Food, stress, and your emotional relationship


Dra. Chantal Ruíz, Nutritionist.

Stress is a disorder that currently affects a large part of the population, it occurs when life events, whether physical or mental, exceed the person's ability to deal with it.

The connection that can occur in many cases between stress and eating not only conditions eating habits, but also the nutritional metabolic process and the situation of satisfaction of nutritional needs, conditioning a state of emotional hunger and the consequent overeating .

Food is essential for survival, and can be defined as the process by which living things consume food to receive the necessary nutrients. Overeating involves an excess of diet and commonly an excess of ultra-processed foods, highly addictive and poor in nutrients, causing problems of overweight, diabetes and cardiovascular diseases.

The difference between food and nutrition is that a person can eat, but is not necessarily feeding. Food is a voluntary process in which you consume food, while nutrition is a totally involuntary biological process at the cellular level.

Food should be substances that are consumed to meet a basic physiological need: hunger. But today, due to poor nutritional habits and the high prevalence of anxiety states in the population, the act of eating for the wrong reasons has become normalized, and we eat out of habit, out of sadness, because we had a bad day, to celebrate, out of boredom, out of whim, because they offered it to us, in short, that currently there is a disproportionate intake unrelated to real hunger and rather related to the desire to eat and alleviate feelings.

The purpose of our consumption is no longer usually merely nutritional, so much so that many foods lacking in nutrients are usually consumed, such as sugary soft drinks, ultra-processed products, alcoholic beverages and even diet products.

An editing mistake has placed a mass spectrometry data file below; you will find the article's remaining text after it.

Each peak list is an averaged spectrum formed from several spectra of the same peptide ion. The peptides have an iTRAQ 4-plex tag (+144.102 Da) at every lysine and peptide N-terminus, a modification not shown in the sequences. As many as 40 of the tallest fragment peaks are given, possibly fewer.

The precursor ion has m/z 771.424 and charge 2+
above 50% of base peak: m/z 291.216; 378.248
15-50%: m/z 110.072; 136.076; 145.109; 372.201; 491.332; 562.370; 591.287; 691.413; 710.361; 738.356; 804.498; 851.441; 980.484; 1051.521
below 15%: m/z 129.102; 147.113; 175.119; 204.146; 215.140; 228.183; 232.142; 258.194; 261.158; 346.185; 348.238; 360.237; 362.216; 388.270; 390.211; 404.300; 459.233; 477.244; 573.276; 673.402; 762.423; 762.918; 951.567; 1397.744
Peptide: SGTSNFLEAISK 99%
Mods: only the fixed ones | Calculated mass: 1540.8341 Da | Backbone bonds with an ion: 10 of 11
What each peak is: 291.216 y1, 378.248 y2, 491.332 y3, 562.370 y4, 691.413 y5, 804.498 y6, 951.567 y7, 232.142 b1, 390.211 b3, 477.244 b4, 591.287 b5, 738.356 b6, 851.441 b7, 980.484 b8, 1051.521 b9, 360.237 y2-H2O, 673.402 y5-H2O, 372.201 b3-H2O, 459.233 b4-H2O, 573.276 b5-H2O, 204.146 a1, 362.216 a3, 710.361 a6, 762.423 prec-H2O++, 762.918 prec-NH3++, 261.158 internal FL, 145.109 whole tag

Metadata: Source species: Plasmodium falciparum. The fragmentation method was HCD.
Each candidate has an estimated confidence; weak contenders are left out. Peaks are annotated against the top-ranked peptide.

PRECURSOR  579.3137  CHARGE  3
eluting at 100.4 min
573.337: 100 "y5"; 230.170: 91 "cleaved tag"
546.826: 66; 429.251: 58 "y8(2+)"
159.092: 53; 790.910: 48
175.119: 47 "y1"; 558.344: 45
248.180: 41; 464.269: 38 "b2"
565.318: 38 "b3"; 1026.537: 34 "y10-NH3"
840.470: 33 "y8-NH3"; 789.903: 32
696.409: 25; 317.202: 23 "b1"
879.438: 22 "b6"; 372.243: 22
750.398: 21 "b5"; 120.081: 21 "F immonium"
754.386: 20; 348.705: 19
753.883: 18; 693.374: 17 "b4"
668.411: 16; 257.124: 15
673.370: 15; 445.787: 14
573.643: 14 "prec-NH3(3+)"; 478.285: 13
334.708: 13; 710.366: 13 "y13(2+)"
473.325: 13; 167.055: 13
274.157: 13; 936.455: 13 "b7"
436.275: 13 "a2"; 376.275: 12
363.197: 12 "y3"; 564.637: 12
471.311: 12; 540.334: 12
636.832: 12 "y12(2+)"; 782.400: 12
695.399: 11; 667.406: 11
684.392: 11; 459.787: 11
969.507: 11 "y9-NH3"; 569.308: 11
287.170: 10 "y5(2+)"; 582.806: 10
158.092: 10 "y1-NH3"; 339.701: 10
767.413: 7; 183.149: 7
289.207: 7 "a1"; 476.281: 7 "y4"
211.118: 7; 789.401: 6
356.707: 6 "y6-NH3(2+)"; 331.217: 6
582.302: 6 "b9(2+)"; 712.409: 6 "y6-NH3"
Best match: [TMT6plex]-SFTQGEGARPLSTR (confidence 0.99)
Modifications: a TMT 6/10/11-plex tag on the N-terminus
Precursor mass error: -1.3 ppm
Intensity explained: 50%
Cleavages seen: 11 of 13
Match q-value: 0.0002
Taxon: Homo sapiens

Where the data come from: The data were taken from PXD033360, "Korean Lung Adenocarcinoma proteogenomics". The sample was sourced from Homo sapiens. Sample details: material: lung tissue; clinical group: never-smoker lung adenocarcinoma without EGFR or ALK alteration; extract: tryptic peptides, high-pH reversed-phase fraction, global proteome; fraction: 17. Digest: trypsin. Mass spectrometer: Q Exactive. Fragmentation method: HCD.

Now, we must also bear in mind that food is much more than fuel, it is part of who we are and how we express ourselves, it has great emotional value, so it should never be trivialized. However, things can get out of hand when the emotional aspect of eating turns into a way to numb painful or difficult emotions.

The important thing is that feeding is a voluntary process and therefore educable.

Said education will not only consist of food re-education and change of habits, but also at the root of the problem, working on chronic stress and bad management of emotions with psychological support.
Those with the greatest vulnerability would increase their food intake under stress conditions, would be people with obesity and people who chronically restrict their diet, so they will respond to anxiety as if they experienced “hunger”, which would really be appetite or the desire to eat .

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